Abraham Melnikov was born in Bessarabia in the year 1892. His parents sent him to Vienna in 1909 to study medicine and he spent his evenings studying art at the Vienna Art Academy. When he decided to drop his medical studies and devote himself wholly to art, his parents ceased supporting him and he went to stay with his brother in Chicago.
In 1919, Melnikov volunteered for the Jewish Legion and arrived in Eretz Israel from Egypt. He soon obtained his discharge from the army and began to devote himself full-time to art. He gained acceptance in British ruling circles and achieved a prominent position in local art circles. Sir Ronald Storrs, Governor of Jerusalem, put at his disposal a workshop in the Old City of Jerusalem over the Damascus Gate which was later looted and destroyed during the 1929 riots.
In 1920, Joseph Trumpeldor and his comrades S. Sposnik, A. Sher, Sara Cisik, Devora Drechier, Ya'akov Toker, Benjamin Monter and Ze'ev Sherf fell at Tel Hai. At that time Melnikov was in command of Jabotinsky's Jewish self-defense group in the northern sector of Jerusalem.
In 1922, the Association of Jewish Artists was founded under the presidency of Boris Schatz, and Melnikov served as his deputy. During the period 1921-1928 Melnikov took part in all the exhibitions held by the Association in the Tower of David.
In 1928, Lord Melchett (Sir Alfred Mond), responding to the initiative of the Zionist Executive, agreed to be responsible for financing the construction of a memorial to the heroes of Tel Hai. He consulted with Melnikov who prepared a sketch for a memorial in the form of a roaring lion. At the same time, the executive of the Histadrut (Jewish Labor Federation) issued a public tender for the erection of a memorial on the same spot. This resulted in the outbreak of a fierce controversy among the Jewish population. Melnikov then went to live in Kefar Giladi and began work on his memorial.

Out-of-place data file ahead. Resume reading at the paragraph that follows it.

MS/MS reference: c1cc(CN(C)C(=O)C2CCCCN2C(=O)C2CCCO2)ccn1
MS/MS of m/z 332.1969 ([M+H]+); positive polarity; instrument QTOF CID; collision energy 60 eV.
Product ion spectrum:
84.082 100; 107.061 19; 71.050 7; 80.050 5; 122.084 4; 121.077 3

In the year 1930, a 22-ton block of stone from the nearby quarries was put in position and Melnikov began to carve the sculpture which he completed in 1934. However, the funds collected by Lord Melchett ran out and Melnikov, who refused to compromise on the size of his work, provided the rest of the money from his own pocket.
The statue of the lion facing eastwards and roaring to the heavens was fashioned in the Assyrian style as befits the site, and on February 23, 1934 the memorial was officially dedicated in the presence of Ch. N. Bialik, Y. Ben-Zvi, E. Kaplan and other Jewish personalities. Two days later, Melnikov left for London to prepare an exhibition of his works.
During his 25-year stay in London, Melnikov achieved renown as a sculptor of busts, and his subjects included Churchill, Bevin, Toscanini and many others. In 1940, his studio and most of its contents were destroyed during an air raid.